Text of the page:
Empirical economics and econometrics (EEE) research now relies primarily on the application of code to data sets. Handling the workflow that links data sets, programs, results, and finally manuscript(s) is essential if one wishes to reproduce results. Herein, we highlight the importance of “reproducible research” in EEE and propose three simple principles to follow: organize your work, code for others, and automate as much as you can. The first principle, “organize your work”, deals with the overall organization of files and the documentation of a research workflow. “Code for others” emphasizes that we should take care in how we write code that has to be read by others or later by our future self. Finally, “automate as much as you can” is a proposal to avoid any manual treatment and to automate most, if not all, of the steps used in a research process to reduce errors and increase reproducibility. As software is not always the problem and will never be the solution, we illustrate these principles with good habits and tools, with a particular focus on their implementation in most popular software and languages in applied economics.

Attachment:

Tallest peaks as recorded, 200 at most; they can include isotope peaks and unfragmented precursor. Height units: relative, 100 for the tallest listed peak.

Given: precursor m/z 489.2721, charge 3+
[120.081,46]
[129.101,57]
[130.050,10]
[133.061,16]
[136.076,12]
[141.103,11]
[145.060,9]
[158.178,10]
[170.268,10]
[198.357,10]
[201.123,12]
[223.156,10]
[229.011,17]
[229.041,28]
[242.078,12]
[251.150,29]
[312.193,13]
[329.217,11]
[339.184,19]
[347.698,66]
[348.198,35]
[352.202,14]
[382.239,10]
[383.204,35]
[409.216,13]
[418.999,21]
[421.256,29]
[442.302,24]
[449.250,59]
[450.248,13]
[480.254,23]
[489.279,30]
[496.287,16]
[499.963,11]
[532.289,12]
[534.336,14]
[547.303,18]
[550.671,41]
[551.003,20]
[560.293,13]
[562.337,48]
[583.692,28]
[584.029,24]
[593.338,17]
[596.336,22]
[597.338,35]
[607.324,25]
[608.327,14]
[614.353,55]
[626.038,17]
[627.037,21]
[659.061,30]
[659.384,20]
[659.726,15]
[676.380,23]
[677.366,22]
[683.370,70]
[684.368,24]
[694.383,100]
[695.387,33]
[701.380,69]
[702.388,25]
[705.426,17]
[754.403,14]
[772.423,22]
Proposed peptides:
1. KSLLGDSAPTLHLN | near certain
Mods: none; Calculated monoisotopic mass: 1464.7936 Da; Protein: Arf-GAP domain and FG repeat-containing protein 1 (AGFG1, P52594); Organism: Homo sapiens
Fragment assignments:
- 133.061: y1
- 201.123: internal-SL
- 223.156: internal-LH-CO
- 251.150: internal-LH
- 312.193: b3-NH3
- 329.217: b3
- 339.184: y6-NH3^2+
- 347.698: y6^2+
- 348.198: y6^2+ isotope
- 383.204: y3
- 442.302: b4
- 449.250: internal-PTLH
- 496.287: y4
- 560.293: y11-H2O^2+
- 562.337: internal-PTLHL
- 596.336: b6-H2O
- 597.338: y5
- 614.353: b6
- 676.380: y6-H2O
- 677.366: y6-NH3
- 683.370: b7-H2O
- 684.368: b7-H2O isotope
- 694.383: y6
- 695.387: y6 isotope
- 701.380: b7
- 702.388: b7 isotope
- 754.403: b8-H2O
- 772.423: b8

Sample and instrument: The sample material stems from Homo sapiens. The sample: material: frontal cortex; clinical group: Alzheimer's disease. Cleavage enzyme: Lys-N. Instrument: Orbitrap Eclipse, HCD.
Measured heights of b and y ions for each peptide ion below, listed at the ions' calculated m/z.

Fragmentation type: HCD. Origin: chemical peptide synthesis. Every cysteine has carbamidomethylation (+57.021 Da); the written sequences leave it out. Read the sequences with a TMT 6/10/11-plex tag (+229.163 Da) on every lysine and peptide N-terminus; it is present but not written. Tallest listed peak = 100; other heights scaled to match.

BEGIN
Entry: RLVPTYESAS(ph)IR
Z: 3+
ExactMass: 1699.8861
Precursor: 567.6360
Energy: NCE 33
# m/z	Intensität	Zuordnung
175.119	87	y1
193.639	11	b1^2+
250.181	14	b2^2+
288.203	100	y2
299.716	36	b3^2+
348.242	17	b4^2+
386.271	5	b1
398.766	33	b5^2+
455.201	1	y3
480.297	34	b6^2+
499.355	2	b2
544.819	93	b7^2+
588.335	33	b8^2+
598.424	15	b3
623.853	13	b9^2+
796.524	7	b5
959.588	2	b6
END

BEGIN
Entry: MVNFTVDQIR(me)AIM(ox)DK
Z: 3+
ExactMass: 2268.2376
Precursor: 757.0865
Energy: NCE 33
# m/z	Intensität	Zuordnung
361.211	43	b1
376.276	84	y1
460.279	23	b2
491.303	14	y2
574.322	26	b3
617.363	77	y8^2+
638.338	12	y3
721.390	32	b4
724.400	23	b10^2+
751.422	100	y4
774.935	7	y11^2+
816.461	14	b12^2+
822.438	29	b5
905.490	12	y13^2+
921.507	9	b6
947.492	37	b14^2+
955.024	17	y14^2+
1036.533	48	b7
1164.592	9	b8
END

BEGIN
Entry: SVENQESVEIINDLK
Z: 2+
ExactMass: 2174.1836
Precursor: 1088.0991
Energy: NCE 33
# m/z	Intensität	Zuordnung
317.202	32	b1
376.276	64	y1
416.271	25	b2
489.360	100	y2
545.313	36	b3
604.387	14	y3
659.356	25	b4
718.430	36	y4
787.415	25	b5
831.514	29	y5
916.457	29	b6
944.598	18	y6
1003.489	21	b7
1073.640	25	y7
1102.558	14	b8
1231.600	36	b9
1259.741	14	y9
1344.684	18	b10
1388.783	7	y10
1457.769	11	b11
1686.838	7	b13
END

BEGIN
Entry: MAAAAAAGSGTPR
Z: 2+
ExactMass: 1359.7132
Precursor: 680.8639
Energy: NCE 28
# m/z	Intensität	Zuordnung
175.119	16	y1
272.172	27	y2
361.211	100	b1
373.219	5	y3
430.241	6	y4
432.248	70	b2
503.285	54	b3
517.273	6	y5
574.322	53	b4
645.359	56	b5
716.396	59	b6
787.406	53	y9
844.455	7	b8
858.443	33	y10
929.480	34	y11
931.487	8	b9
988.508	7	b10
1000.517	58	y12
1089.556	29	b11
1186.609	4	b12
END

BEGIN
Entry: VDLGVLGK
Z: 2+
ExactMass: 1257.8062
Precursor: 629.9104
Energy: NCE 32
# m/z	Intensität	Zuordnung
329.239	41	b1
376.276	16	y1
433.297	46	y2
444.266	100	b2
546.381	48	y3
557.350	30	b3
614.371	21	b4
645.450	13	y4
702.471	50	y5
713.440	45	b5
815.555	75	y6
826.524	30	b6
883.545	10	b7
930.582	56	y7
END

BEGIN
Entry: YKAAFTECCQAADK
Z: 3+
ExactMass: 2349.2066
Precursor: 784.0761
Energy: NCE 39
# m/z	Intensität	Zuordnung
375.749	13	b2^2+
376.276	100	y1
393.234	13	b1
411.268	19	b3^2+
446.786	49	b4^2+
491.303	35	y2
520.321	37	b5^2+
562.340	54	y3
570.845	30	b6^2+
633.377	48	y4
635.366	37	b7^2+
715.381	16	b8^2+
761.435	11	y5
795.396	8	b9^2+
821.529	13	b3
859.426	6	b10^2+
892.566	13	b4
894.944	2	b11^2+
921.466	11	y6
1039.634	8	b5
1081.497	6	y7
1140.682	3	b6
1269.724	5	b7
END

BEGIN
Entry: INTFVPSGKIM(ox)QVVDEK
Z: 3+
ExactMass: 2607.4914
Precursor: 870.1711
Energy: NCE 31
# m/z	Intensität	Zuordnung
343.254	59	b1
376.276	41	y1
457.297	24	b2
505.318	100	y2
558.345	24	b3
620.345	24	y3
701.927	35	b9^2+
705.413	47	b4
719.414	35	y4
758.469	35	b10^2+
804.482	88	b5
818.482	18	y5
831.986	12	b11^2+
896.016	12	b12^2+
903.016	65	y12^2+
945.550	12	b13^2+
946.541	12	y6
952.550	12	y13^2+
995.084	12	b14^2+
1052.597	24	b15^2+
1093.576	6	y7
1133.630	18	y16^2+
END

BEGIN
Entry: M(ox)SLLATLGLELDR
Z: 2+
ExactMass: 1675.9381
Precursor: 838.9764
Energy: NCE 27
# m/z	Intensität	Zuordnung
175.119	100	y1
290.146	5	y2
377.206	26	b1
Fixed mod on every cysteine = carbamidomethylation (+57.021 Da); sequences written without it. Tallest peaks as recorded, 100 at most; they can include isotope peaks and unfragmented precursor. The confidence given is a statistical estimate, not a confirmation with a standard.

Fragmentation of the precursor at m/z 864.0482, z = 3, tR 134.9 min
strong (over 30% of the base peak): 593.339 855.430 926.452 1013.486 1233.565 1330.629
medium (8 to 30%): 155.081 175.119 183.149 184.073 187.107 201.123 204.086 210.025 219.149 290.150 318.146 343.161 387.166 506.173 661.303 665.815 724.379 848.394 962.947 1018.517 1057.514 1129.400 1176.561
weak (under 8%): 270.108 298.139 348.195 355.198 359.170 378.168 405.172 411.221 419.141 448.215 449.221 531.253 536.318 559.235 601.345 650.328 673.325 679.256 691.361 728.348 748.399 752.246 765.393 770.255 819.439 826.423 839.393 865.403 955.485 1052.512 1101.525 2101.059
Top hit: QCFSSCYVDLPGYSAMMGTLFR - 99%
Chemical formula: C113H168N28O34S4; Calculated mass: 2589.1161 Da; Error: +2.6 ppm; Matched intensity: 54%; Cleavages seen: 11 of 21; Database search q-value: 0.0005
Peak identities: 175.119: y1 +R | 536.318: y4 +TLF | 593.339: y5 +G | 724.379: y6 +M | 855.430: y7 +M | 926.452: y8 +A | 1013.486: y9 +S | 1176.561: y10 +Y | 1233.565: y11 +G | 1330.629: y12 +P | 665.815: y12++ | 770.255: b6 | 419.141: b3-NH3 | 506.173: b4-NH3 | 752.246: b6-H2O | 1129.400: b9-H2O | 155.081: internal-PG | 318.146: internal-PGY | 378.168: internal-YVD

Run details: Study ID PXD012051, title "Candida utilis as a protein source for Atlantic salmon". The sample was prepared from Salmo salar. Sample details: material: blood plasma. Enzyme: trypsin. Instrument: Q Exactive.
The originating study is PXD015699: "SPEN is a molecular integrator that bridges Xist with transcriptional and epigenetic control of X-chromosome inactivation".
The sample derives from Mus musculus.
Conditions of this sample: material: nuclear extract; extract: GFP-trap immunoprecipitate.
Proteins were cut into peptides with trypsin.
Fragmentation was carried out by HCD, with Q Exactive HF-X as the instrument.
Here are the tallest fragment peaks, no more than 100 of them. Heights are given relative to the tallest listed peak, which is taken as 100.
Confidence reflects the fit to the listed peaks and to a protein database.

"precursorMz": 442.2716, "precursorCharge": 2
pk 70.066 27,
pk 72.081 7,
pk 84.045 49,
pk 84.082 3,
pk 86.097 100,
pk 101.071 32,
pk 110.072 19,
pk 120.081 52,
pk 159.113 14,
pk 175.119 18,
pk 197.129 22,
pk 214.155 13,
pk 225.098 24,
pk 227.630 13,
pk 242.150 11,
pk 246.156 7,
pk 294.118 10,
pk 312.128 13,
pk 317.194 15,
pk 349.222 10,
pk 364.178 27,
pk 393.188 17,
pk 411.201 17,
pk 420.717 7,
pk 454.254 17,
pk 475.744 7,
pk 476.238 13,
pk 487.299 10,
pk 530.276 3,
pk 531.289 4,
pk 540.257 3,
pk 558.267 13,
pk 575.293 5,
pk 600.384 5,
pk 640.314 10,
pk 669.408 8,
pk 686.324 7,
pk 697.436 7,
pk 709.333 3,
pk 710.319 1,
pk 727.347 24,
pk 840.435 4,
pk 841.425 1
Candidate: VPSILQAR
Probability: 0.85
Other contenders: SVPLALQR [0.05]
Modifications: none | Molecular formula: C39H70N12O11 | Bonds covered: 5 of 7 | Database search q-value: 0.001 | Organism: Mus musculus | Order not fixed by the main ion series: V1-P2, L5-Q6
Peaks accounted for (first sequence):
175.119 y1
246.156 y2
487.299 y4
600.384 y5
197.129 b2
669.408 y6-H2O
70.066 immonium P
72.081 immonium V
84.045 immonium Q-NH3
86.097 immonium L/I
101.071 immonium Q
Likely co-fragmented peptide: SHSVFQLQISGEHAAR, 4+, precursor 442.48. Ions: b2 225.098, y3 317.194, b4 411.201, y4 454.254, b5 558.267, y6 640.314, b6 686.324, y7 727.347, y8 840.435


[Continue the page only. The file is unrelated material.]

Valérie Orozco, Christophe Bontemps, Elise Maigné, V. Piguet, A. Hofstetter, Anne Lacroix, F. Levert, and J.M Rousselle, “How To Make A Pie: Reproducible Research for Empirical Economics & Econometrics”, TSE Working Paper, n. 18-933, July 2018.
Valérie Orozco, Christophe Bontemps, Elise Maigné, V. Piguet, A. Hofstetter, Anne Lacroix, F. Levert, and J.M Rousselle, “How to make a pie: reproducible research for empirical economics and econometrics”, Journal of Economic Surveys, 2020, forthcoming.
Journal of Economic Surveys, 2020, forthcoming